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Who Needs TV?

November 21, 2008

I’ve recently gone on a TV fast.  It’s partly intentional.  I realized the only show I liked was the Office, and one week I was so embarrassed by the ads during the commercial breaks that I stopped wanting to watch even that.  It’s also partly necessity.  After work, there are typically enough options to keep me happy and busy for 12 hours before bed.  And I’ve got 4 hours.  Television was easily dropped and will continue to be for the indefinite future.

However, sometimes I miss the antics and hilarity of The Office.  Any half wit can’t deny it’s a hilarious show that cleverly pokes fun at real-life work situations.

Fortunately, there are moments when the real world is so irritatingly diverting.

Like when the office chatter box goes from desk to desk in 30-45 minute increments talking about her wide array of experience in acting, dancing, music, fashion, cooking, or (her favorite), men.  The topic of choice with me as sole audience member is men.  I have mixed emotions when listening to the latest schemes to seduce the latest boy who has shown a modicum of interest.  It’s sad to see the eternal pattern play out…boy expresses minimal interest, co-worker misinterprets and blows out of proportion, boy flees, sometimes after a hasty and regrettable not-so-P PKH, and co-worker is left wondering what happened.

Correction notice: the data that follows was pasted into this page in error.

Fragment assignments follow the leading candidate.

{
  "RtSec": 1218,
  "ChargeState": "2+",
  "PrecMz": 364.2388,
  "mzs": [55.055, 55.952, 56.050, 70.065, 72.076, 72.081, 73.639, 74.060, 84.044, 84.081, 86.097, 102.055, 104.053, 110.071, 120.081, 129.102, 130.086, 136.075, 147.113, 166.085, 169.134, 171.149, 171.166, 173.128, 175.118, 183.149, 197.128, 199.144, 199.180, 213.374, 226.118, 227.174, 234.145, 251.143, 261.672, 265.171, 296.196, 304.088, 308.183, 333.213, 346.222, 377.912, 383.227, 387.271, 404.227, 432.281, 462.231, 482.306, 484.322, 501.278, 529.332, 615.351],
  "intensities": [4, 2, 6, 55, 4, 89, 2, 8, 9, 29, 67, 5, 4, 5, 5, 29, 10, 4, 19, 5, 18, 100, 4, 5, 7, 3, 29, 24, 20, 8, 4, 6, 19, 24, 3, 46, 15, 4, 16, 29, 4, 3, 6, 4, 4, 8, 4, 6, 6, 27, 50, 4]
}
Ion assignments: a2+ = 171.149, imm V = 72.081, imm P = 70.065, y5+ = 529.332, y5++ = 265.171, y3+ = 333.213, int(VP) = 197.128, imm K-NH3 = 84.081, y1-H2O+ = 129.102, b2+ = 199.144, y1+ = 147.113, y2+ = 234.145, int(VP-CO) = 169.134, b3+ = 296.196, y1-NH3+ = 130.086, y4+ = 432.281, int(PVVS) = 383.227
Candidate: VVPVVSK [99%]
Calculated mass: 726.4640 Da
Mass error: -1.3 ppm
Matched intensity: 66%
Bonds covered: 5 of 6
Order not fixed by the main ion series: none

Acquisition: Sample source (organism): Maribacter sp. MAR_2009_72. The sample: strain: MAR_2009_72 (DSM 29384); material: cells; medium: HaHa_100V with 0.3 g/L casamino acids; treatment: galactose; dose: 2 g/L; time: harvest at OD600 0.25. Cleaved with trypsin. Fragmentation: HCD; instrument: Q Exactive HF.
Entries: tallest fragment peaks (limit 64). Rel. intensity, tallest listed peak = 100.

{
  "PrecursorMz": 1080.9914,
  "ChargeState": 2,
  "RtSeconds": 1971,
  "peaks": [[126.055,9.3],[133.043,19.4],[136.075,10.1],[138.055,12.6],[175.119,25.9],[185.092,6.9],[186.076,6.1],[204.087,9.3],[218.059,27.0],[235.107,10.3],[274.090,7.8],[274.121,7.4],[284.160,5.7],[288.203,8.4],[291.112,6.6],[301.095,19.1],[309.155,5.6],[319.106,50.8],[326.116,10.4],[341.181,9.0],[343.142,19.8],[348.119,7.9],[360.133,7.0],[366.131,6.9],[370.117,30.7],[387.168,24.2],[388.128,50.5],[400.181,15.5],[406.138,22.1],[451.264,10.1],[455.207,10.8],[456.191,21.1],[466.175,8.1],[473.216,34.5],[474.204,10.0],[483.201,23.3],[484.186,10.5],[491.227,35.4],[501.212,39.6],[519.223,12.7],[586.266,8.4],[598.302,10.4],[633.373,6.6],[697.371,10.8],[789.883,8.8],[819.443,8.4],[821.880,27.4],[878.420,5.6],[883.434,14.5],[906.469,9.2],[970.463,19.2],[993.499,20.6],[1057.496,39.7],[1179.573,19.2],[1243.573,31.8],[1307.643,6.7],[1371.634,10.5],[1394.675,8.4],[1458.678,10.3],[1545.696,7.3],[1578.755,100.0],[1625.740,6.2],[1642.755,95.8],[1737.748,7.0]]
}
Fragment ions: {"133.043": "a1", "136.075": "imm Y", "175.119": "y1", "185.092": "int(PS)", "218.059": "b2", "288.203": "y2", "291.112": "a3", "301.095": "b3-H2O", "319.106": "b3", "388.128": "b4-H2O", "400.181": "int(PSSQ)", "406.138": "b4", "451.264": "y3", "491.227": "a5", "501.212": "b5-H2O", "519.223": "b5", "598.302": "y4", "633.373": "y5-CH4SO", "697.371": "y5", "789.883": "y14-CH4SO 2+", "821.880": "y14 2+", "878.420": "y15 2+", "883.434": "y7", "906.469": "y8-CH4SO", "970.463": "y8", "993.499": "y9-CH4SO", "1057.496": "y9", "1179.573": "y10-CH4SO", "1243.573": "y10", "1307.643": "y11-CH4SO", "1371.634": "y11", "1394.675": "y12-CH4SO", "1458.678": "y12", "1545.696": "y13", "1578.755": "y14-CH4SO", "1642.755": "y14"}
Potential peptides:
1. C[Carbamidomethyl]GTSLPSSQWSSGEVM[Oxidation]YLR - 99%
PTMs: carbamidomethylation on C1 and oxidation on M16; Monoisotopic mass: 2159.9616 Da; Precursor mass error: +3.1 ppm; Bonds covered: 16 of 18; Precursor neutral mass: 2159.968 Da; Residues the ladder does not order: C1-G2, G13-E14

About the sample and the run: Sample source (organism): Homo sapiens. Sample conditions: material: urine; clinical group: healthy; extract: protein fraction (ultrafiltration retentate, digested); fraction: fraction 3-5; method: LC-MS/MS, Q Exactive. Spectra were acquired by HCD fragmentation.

My favorite real-life-Office moment this week is when I asked a co-worker to make an enhancement to a model she manages but does not understand (an odd situation in the first place).  The requested enhancement would take approximately 30 minutes to implement and save about 15 minutes per month for at least the next year.  You do the math, or just trust me.  It’s worthwhile.

“Well,” my co-worker deliberates.  “I don’t really understand the purpose of the model in the first place, so I don’t understand why you need this changed.  You’ll have to create some specifications for me detailing the entire process.  Then I’ll consider it.”

Valid argument.  Except, ironically, she ended up requiring a 1.5 hour training on what the model is used for and how it should be modified.  And then, after 1.5 hours were wasted, concluded that it would be a worthwhile change that can quickly be implemented.  Yes, thank you.  And thanks a million for trusting my judgement.  It’s very appreciated.

Through the frustration, I can’t help but laugh.  Without laughing, I may actually become certifiably insane and potentially go postal some day.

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